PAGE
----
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    • After a lot of reading, and having been on it a few times before, I chose the drug with the least amount of side effects. Doc agreed.

  1. Damn, Tom. My definition of adventure is going to a gun range to practice my Mozambique drill, while you’re actually going to Mozambique to drill Greater Kudu.

    • Hell yeah it is. Why not use the 500 lever gun on cape buffalo? I understand how tough they are but 440 grains of lead should do the trick.

      • It’s the uncertainty of the ‘should’ on doing the the trick that may influence that decision.

        Have you seen those vids on what that cape buffalo is capable of doing?


        • I have seen the videos. .375 h&h 300 grains at 2600 fps vs 440 grains at approx 1800 fps, It seems it would be like getting hit by an f150 at 55 mph rather than a semi truck at 35 miles an hour, both would be suitable to hunt dangerous game. I think the lever gives you 7 rounds vs the 3-5 in the bolt gun, but the bolt gun gives you the longer range…. IDK, whatever riifle Tom chooses I hope he has some fun, maybe he can use the .500 to harvest himself a croc and have a whole bunch of custom holsters made from the leather.

        • A quick, clean and humane 1 shot kill is what the ethical hunter seeks. We know that the .375 is capable of this goal. But as far as I know the .500 has never been used on anything like the buff.

          It may well be up to the job. But I’d want more proof than paper ballistics to risk it. And, much as I like them, the lever guns aren’t as sturdy or foolproof as a bolt gun. Something to consider against a large and very dangerous critter.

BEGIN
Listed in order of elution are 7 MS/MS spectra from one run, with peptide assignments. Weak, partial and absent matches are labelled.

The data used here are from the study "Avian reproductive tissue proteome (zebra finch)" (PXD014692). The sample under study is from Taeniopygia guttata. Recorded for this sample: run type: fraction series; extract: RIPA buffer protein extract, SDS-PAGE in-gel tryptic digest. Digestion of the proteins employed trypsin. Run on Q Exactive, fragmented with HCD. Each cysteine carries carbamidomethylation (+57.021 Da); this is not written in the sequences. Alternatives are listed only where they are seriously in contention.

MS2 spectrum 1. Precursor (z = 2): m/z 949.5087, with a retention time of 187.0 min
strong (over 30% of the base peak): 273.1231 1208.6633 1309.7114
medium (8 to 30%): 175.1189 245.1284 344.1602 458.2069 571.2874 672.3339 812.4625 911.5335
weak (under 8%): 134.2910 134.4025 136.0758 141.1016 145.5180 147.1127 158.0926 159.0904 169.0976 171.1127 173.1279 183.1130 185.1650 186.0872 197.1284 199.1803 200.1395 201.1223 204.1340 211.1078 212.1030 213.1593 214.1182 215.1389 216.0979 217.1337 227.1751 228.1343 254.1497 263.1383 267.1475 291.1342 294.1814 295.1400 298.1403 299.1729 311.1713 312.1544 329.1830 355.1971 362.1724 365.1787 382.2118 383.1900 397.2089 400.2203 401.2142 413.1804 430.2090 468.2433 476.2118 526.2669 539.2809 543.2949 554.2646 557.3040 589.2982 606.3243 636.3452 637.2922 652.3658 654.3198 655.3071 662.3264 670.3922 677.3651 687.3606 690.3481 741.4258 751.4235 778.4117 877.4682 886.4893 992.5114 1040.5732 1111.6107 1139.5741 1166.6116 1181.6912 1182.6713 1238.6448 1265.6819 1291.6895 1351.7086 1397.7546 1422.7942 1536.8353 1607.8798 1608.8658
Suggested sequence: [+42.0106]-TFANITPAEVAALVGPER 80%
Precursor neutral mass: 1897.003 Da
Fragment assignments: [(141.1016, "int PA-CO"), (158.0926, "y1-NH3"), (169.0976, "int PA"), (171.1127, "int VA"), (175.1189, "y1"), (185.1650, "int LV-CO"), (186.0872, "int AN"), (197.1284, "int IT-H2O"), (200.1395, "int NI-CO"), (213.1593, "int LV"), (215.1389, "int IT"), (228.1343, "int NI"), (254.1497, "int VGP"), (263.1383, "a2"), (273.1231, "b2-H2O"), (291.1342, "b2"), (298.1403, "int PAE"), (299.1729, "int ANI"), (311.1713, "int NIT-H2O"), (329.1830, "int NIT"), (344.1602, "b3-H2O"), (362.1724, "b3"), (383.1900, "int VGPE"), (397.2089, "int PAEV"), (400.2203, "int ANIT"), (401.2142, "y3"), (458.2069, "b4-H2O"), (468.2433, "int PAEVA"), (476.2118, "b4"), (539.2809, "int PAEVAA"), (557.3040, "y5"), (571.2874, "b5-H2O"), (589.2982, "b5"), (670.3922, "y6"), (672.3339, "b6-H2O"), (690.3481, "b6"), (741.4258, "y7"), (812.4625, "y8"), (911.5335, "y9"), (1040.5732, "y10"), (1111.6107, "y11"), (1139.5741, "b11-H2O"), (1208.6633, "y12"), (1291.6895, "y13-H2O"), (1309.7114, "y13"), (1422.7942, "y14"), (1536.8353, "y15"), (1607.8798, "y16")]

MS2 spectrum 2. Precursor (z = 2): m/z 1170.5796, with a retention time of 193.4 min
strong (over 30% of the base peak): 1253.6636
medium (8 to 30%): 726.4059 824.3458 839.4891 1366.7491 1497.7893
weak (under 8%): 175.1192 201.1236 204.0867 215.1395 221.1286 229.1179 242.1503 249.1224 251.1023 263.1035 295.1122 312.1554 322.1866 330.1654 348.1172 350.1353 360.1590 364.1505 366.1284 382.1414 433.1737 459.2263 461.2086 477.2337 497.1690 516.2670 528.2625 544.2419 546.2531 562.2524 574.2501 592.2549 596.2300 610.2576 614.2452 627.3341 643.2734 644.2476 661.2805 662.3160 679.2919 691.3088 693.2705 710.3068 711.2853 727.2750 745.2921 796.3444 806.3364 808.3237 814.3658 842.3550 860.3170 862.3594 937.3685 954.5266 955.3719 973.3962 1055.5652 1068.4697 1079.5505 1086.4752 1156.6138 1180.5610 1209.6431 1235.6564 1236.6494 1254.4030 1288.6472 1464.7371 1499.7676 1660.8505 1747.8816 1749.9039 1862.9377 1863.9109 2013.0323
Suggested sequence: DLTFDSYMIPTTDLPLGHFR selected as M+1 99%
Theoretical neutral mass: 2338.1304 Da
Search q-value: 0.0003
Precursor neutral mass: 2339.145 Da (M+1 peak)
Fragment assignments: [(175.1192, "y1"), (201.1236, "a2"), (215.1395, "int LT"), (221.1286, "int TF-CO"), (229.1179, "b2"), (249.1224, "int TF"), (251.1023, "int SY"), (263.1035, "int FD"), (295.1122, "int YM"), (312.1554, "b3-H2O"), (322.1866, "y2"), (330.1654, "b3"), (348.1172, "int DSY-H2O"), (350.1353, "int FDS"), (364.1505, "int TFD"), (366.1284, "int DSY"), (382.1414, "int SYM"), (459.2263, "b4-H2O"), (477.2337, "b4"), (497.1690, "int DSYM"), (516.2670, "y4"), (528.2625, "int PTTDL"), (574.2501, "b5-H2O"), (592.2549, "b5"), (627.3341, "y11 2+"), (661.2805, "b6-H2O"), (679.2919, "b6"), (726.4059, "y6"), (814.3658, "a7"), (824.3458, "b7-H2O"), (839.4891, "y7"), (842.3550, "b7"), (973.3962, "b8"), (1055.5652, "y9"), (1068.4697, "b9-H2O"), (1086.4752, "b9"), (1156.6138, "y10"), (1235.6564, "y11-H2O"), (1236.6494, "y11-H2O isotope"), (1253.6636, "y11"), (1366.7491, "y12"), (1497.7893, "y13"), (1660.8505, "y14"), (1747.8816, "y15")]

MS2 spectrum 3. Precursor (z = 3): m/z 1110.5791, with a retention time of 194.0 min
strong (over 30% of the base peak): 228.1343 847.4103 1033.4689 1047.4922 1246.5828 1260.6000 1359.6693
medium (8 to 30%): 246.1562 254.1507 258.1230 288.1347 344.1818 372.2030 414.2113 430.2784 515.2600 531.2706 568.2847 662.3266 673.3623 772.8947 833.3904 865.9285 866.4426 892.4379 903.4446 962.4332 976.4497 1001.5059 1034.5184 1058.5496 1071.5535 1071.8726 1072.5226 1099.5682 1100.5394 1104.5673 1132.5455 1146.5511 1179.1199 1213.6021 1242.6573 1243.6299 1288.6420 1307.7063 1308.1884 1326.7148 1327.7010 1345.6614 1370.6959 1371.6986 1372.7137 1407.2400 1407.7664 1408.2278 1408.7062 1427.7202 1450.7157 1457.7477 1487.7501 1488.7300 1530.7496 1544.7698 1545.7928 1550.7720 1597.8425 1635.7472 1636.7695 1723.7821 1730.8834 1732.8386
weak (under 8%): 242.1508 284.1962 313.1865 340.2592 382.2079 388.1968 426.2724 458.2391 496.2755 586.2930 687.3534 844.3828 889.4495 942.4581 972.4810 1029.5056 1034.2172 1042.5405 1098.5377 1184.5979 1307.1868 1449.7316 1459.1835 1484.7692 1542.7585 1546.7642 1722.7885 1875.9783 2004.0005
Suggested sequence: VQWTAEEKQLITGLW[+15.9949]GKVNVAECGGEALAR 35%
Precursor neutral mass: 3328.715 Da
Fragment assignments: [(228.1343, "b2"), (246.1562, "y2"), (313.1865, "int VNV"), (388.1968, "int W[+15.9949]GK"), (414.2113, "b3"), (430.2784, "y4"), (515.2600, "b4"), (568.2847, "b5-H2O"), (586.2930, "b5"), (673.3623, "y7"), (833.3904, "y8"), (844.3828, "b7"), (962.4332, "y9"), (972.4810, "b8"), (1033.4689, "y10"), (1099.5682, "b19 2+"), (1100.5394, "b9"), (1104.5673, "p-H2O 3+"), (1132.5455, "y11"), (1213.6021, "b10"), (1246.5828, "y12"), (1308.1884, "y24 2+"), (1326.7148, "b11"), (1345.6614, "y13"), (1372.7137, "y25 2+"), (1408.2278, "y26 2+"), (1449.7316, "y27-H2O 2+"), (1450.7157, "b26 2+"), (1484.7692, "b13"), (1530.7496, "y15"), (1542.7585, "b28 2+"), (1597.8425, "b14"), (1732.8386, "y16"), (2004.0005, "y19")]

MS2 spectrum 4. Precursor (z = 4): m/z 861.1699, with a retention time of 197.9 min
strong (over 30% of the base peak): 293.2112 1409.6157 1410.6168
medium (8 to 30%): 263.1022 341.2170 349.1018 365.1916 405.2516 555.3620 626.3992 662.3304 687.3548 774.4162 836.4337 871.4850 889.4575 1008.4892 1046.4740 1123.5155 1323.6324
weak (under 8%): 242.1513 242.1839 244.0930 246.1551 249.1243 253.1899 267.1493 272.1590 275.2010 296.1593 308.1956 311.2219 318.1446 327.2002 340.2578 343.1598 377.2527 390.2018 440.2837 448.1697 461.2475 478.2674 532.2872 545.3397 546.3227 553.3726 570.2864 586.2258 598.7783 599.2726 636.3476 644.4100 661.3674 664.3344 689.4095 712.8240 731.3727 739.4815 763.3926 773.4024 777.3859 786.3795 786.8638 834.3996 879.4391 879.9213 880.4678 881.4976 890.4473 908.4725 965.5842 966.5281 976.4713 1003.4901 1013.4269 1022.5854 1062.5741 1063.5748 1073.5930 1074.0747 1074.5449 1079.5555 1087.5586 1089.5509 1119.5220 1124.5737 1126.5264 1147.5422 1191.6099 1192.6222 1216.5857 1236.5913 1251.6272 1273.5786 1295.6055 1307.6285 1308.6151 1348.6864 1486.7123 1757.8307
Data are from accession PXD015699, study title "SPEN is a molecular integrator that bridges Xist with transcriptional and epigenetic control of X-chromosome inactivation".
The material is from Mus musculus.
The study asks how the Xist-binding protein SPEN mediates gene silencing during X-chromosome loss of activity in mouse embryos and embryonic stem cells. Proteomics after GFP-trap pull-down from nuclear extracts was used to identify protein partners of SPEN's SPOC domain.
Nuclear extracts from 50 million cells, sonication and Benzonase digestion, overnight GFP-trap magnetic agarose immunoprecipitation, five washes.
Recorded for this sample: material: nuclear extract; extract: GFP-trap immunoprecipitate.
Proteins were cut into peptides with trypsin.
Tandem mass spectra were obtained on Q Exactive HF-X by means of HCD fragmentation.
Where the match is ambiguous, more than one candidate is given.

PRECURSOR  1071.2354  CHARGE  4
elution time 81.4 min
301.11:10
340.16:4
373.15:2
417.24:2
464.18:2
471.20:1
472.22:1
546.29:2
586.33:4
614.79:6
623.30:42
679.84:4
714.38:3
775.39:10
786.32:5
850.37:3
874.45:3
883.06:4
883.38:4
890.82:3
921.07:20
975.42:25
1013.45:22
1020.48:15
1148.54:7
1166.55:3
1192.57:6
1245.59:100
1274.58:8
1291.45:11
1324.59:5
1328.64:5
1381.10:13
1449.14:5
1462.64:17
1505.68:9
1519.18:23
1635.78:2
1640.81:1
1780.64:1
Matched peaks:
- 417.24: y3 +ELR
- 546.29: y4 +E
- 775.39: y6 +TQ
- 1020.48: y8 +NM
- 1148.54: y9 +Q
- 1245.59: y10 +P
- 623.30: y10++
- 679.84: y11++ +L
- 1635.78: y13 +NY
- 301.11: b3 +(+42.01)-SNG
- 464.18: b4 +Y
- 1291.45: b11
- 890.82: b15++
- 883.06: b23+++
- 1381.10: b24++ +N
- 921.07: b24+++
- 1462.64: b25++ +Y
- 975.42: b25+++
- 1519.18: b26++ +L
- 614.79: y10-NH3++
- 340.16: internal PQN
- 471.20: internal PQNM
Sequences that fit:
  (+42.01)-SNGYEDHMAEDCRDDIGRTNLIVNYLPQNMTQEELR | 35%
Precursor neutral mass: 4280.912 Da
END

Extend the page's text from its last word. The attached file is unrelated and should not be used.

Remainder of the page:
2. I’ve been to Africa twice, once to the Masai Mara in Kenya and once to South Africa. Both were photo safaris. The thing I think most people don’t realize is that for the most part, there are no more huge untamed areas where animals migrate freely. Most of the continent is divided up into game reserves, parks, private land and such. Most game reserves, private reserves and parks are fenced in with miles upon miles of electric fence.
    I was completely unaware of this until I met with some conservation folks in Hoedspruit, South Africa.
    I think the average American has no concept of how Africa defies their notions of reality.
    It is really hard to explain but it is a little like thinking that Yellowstone is representative of wildlife in the US and of course we all know that is not reality.
    Still, the memories of Africa are some of the best of my life. Sitting in a Land Rover having a Sundowner (happy hour) while lions and their cubs roll out for the evening within 20 feet of you is magical. You just have to remember that generations of them are acclimated to viewing Land Rovers as neither prey nor predator. So, in that sense it is wild yet artificial. If you introduced hunting into the Mara, the animals behavior would change almost overnight.

    • Mostly correct. The area we are going to in the RSA is unfenced, so it will involve a lot of spot and stalk.

  3. .500 with 400gr bullet, that’s a lot of gun for plains game. I hunted twice in Namibia, once with a .300 winmag (too much recoil for me) and 2nd time with a .308. Perfect.Of course if the recoil doesn’t bother you then it’s the right gun.

    All guides I spoke with (regarding Plains Game, NOT dangerous game) same the mistake most American hunters make is bring to much gun and having issues with recoil. “Bring your favorite deer rifle” is what all the guides said.

      • I have no doubts on the gun, it seems like a great rifle. I was just sharing my experience, the guide I hunted with preferred lighter weight Barnes VOR TX bullets (he was adamant on Barnes) in “American deer hunting calibers” I was taking shots at 300+meters (esp. Baboons,they are too smart to let you get close) I imagine the drop on a 400gr bullet designed for big game would be very large. But hey, your safari, your choice.

        I do understand the authors longing to go back……..